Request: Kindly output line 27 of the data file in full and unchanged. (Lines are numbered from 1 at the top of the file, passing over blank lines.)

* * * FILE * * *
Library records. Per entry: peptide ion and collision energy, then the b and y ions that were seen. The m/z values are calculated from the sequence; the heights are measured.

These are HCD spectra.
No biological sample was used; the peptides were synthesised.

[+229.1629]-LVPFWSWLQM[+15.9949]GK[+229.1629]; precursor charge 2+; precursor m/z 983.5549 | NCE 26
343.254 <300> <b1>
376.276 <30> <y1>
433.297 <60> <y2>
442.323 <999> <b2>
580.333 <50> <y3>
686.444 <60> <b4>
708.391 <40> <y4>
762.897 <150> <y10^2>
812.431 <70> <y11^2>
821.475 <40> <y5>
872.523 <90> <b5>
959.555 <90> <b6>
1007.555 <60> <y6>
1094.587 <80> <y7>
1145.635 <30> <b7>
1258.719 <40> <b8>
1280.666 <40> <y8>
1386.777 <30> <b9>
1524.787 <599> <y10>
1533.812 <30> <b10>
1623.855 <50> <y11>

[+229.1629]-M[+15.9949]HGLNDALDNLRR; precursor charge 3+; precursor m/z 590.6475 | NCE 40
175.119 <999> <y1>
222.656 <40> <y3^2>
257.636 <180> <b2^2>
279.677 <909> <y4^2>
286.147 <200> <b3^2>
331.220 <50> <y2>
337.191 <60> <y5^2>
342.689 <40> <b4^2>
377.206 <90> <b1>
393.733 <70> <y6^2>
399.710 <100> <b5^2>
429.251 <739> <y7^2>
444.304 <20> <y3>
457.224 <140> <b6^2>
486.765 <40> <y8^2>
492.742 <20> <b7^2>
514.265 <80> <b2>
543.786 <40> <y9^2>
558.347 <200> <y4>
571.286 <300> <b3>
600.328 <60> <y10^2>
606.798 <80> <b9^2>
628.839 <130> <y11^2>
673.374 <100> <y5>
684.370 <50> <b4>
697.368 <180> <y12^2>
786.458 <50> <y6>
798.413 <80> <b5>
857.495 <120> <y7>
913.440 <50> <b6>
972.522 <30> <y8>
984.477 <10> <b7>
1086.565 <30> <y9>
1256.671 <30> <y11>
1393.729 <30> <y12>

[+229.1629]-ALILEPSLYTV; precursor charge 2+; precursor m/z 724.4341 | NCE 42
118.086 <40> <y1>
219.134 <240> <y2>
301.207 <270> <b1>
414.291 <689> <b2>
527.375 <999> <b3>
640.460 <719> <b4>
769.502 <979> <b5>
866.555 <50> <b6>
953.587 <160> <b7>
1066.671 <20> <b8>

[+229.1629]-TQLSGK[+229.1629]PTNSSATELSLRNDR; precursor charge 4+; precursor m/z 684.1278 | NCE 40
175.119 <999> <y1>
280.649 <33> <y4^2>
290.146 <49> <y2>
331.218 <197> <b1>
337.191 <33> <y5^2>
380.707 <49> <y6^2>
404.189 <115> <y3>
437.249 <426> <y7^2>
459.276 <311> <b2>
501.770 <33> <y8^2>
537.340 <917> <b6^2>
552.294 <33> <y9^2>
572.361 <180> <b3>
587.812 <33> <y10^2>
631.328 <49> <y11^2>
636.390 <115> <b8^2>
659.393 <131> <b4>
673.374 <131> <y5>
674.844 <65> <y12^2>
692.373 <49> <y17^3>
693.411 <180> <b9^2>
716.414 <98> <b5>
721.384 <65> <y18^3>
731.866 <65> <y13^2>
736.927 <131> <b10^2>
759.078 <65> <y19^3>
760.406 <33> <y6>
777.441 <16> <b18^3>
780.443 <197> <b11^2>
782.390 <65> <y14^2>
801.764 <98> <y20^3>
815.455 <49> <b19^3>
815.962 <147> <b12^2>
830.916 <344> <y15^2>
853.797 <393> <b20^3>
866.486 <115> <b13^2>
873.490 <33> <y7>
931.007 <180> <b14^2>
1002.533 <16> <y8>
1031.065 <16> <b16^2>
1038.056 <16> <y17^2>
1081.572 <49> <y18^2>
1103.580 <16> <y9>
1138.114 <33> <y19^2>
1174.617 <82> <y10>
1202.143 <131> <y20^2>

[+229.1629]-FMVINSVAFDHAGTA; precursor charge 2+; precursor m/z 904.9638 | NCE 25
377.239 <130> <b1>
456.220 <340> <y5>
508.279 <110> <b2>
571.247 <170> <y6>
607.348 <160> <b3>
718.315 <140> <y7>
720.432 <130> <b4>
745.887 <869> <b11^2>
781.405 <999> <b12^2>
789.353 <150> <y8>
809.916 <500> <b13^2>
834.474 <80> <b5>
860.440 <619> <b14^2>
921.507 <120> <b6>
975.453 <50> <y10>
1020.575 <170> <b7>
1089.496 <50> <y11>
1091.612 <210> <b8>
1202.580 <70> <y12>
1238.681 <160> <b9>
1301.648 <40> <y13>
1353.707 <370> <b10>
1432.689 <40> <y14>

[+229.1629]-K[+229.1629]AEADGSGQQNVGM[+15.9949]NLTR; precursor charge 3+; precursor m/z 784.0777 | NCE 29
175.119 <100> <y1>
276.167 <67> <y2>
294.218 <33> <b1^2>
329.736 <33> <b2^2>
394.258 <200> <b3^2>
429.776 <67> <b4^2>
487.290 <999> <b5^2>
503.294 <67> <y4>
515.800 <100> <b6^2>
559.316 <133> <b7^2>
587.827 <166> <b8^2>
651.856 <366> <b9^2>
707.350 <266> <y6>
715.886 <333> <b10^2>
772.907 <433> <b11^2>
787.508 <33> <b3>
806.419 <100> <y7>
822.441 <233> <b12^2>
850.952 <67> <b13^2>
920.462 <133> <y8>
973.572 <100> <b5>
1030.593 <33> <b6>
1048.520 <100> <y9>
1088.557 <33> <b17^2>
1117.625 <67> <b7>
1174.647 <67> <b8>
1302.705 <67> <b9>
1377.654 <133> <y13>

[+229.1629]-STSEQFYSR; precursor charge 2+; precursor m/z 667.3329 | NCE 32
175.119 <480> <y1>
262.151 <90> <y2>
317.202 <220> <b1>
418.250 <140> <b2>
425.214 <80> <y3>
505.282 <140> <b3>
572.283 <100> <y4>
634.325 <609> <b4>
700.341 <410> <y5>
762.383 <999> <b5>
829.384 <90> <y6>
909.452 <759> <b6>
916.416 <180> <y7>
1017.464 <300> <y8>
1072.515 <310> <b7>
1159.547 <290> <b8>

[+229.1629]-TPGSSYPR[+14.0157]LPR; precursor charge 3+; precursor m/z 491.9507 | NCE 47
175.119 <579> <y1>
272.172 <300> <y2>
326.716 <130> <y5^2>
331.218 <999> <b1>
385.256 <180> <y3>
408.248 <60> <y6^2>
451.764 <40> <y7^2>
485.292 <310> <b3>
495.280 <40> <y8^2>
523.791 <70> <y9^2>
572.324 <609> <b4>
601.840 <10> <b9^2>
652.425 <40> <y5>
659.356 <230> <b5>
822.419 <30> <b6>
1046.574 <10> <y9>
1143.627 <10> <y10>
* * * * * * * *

175.119 <999> <y1>